Presumably that is important to ensure content is best optimised across platforms?

Right. HBR is much more than a magazine. It used to be that the magazine was the sun and everything else revolved around it. Well that is just not true anymore. HBR is now all of our different platforms, and all the different ways we reach our readers across the world. We all embrace that, and there is no “we win, you lose” attitude among the different parts that make up that whole. None of us wins unless we all win, and that goes without saying for us.

Has the way you find new ideas and engage new authors changed, and how do you operate in a more competitive marketplace?

There are now many other organisations competing for the ideas and authors we are engaging. Take TED, for example. It’s about the big ideas, just as we are. But what sets us apart from most of our competitors is that we are choosing ideas and developing them for a very specific audience – organisational leaders. The rigour component is incredibly important to us – “prove it”. If you can’t prove that your assertion is true, then it will find a better home elsewhere. We look at how big ideas play out in the real world. That’s critical to our promise that we are not going to waste our readers’ time. 

How to you protect and guard that commitment?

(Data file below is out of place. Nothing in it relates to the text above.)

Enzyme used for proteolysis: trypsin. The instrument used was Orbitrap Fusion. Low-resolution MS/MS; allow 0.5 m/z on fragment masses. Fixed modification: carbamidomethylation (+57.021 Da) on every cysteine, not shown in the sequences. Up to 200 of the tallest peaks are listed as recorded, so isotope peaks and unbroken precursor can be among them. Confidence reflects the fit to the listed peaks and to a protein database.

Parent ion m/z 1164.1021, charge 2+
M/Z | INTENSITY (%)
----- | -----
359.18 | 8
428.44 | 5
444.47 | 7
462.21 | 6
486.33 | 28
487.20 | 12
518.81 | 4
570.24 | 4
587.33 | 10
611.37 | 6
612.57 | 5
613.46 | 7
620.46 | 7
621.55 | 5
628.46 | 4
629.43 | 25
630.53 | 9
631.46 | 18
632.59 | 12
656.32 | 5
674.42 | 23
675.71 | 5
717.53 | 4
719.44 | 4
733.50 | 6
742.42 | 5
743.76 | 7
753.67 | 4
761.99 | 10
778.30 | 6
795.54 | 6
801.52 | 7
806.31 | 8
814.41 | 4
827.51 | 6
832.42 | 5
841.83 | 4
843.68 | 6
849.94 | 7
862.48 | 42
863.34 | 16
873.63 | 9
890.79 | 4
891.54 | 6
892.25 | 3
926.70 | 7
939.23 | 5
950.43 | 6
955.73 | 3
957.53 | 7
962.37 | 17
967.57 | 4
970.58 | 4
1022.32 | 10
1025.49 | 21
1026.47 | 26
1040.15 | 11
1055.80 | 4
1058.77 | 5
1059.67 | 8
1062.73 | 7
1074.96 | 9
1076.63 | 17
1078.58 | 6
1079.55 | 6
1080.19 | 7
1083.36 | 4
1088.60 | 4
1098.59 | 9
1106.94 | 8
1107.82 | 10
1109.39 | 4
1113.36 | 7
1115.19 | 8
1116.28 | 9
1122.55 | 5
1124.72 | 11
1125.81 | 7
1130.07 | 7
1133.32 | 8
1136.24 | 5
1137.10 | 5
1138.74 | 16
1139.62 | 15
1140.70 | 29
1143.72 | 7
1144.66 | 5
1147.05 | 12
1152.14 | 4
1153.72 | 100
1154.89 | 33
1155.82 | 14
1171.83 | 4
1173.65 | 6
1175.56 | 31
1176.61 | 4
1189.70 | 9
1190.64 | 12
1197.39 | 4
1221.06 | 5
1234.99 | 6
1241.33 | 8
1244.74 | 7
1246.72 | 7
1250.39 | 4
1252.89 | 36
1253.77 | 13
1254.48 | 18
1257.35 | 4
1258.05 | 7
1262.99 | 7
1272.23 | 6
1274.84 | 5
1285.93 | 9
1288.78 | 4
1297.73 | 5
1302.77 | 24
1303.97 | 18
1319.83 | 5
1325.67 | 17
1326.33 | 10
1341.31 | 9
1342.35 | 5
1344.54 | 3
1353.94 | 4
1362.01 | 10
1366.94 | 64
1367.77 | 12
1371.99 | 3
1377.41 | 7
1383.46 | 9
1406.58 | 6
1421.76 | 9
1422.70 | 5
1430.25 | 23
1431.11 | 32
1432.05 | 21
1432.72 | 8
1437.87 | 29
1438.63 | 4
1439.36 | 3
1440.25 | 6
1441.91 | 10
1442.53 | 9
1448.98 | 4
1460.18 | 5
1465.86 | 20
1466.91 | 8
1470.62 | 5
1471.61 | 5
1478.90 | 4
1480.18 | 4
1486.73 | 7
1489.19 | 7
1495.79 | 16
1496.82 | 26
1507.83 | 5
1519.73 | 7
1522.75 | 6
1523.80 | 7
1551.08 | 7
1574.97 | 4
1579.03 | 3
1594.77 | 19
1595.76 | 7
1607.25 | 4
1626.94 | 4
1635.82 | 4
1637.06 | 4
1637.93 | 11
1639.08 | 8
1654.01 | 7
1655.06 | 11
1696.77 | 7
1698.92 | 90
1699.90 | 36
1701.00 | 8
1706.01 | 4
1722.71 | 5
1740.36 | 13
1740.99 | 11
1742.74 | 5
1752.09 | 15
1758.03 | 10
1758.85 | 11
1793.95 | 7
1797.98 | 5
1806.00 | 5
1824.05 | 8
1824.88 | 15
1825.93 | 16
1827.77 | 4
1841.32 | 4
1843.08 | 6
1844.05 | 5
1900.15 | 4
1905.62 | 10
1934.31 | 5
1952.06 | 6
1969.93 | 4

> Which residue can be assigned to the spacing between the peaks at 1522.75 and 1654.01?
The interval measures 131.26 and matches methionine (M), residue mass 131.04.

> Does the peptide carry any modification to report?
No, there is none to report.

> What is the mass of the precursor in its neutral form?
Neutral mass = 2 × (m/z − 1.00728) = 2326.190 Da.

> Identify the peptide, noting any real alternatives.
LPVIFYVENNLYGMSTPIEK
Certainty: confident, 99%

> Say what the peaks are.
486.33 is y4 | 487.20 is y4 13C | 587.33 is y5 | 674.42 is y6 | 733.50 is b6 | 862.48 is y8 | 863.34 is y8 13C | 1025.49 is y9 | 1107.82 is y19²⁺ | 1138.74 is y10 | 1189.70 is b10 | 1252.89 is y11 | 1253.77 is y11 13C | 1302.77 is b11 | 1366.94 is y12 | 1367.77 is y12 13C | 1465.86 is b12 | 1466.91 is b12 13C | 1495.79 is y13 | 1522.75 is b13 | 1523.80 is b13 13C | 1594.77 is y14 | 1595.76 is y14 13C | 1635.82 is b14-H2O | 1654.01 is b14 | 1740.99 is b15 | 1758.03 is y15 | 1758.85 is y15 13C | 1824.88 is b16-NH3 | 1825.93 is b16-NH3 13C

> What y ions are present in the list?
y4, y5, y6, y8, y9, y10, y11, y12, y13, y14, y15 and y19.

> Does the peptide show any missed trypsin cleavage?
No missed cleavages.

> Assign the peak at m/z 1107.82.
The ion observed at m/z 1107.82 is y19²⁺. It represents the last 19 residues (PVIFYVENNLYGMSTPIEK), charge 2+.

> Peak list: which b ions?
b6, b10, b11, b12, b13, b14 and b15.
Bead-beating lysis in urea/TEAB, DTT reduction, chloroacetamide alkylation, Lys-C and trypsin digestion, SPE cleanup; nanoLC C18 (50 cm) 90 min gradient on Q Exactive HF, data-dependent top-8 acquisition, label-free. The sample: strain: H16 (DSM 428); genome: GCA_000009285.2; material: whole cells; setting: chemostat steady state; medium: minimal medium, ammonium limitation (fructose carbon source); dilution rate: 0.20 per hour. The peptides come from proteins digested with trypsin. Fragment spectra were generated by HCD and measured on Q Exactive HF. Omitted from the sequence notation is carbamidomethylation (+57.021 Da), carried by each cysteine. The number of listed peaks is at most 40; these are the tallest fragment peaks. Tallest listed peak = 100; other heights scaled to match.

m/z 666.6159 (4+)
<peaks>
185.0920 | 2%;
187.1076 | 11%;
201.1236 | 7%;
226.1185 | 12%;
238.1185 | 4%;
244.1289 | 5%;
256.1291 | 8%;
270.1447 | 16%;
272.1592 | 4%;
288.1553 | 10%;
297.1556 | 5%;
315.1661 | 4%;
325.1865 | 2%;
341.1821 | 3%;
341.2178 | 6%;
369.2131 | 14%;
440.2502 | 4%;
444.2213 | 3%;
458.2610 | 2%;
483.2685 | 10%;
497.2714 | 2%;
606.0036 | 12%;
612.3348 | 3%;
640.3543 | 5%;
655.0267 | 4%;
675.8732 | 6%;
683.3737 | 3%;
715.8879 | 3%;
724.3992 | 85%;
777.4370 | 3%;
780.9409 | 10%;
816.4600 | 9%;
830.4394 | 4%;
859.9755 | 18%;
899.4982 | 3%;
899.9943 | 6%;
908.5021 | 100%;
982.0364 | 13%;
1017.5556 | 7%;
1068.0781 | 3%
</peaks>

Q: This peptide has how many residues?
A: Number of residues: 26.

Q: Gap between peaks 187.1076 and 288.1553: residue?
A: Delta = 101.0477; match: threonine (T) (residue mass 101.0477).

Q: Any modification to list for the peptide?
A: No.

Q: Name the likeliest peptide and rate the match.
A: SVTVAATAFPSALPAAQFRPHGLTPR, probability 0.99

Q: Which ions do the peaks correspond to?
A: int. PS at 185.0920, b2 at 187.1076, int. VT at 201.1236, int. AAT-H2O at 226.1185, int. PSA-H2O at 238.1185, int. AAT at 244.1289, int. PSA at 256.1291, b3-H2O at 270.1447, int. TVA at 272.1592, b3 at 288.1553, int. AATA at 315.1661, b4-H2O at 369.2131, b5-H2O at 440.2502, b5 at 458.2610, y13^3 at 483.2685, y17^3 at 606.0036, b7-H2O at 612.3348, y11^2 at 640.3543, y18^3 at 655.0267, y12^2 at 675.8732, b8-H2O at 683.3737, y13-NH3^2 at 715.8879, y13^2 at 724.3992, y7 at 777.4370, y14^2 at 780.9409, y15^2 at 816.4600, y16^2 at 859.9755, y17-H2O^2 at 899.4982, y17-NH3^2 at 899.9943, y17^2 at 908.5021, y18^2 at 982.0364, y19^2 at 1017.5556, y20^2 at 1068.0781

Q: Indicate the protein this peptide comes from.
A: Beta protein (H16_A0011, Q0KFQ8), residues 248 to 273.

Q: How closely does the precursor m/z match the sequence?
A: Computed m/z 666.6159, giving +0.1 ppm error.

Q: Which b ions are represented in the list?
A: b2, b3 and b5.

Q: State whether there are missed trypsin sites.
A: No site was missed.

We have to defend our ground, that’s for sure, and the only way to do that is to do our work brilliantly every day. The editors across our platforms take that responsibility very seriously and they are very explicit about that. Every idea we acquire is an investment for us – so we have to make sure the return on that investment is borne out for our community and that what we produce is really useful to them.

How are you embracing social channels and what excites you about the opportunities they provide?

Social is incredibly exciting and it’s a way to give an idea renewed life. It’s also a great feedback mechanism. The market can tell us whether we have acquired and packaged ideas effectively, so I pay a lot of attention to what does well on social. Many of us tweet as well. We see it as part of our brief to get out there and make the world aware of these ideas that we think are so important.

What media trends are you focused on and what are the opportunities for the HBR brand going forward?

Personalisation excites me. Personalisation can help us serve our community what they need to know, when they need it. One thing that is very cool is that our audience tells us whether we are getting it right or not via sharing because relevance is measured in sharing. But I don’t ever want to let the metrics be the sole determinant of our editorial decisions. And I also want to make sure there is a way to communicate the really big, important ideas that readers aren’t looking for, the ones didn’t know they needed to know. 

How are analytics changing the way editors make decisions? How do you retain your feel for what’s right amidst the mass of data and trends?

They definitely give us another factor to consider. After all, they tell us what engages our readers. But I also pay a lot of attention to my own curiosity and my own instincts and that works pretty well. The ideas we cover are big and interesting, even if you’re not sitting in the c-suite. They are about how the world works. They find order in chaos. How is that not interesting?!